When you’re writing out a class interface, you’re thinking about how the class needs to work. When you’re writing a protocol, you’re defining how you want to interact with it… in fact, there may not even be an object to work with. In essense, you’re looking at the object from the viewpoint of the client rather than from the viewpoint of the provider. Why is this easier? Because it removes the mental load of having to think about how the class you’re interacting with works. Instead, you’re free to focus only one object at a time and I can’t overstate how much this helps. It makes it easier to complete your project one class at a time, fully fleshing that class out before moving on. This, in turn, makes it less likely that you’ll rewrite some code because you didn’t anticipate the needs of a client not yet defined.

Objection: “But I don’t have to think about anyting I don’t want to.” Yeah, that’s theoretically true but please don’t think about pink elephants. The very act of going into a class, even if only to edit it’s interface, carries with the the mental tax of thinking about how that class works. It’s inevitable. How often have you switched to a class to edit an interface file, only be distracted by actually editing the class itself? If you’re like me, it happens all the time… after all, you’re in there so you might as well make the class work correctly. But editing a protocol doesn’t carry this burden. It’s one step removed and it allows you to easily defer the mental load to a later time.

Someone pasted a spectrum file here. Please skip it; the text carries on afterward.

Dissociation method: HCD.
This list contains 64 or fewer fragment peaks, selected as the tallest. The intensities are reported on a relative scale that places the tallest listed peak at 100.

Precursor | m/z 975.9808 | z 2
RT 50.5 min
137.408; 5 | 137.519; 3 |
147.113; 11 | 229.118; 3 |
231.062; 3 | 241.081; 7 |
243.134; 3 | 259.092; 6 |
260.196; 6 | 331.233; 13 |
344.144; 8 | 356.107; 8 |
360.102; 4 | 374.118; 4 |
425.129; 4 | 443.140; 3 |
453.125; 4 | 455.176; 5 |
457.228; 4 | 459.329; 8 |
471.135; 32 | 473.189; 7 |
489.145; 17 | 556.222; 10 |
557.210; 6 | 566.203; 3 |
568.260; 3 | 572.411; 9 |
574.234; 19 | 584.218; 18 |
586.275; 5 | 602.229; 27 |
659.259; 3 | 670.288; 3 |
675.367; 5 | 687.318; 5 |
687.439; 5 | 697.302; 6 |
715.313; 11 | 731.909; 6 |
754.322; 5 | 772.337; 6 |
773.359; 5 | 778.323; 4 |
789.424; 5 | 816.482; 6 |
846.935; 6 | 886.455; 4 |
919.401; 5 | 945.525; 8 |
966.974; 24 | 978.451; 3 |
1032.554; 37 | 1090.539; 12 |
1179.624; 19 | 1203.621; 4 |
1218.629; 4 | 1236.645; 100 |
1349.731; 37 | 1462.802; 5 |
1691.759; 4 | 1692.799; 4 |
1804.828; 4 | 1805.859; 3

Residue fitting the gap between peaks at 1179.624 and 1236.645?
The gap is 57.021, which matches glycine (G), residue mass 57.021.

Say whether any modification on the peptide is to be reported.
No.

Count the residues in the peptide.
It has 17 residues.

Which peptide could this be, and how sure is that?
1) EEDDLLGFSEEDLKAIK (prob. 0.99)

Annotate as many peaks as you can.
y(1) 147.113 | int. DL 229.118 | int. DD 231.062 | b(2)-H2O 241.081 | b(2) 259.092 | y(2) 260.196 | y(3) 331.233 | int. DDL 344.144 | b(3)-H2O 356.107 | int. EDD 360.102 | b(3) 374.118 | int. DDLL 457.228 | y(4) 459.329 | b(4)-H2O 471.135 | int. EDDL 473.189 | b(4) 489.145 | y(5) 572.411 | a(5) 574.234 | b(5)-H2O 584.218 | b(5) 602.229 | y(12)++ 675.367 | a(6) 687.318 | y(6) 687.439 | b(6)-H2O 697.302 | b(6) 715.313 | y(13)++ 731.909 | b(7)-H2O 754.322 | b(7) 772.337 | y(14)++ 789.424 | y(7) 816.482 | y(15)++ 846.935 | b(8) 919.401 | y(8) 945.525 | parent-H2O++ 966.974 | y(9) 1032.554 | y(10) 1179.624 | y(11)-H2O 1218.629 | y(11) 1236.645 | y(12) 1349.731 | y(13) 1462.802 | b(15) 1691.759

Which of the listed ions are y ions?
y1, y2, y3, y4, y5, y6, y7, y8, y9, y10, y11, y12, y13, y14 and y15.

Better SRP

Single Responsibility Principle
Once you start defining protocols instead of interfaces, you’ll begin to realize you can split up areas of concern. Instead of using one protocol that does alot, use two instead [4]. When defining a class, I’ve found there’s a certain incentive to make that class do a lot. I’m not sure why this is, but I’ve seen it enough times in myself and others to believe there’s incentive here. For instance, if I’m defining a datasource for a view controller, I want to use that datasource to do everything the view controller needs. Why? Because I have to into that datasource class to edit the interface, and going into that class carries a mental tax, and if I’m in there, why not make it do everything the view controller needs it to do. But if I’m defining protocols to interact with, said mental tax doesn’t exist. Why should the protocol that defines my data source also keep track of object selection or data submission? Really, that’s a separate area of concern and could be handles by separate protocols. Yes, you can make one object that conforms to all these protocols but it’s easier and saner to create seperate objects that have clear and separate areas of responsibility. Interdependent state complexity goes down and resuability goes up.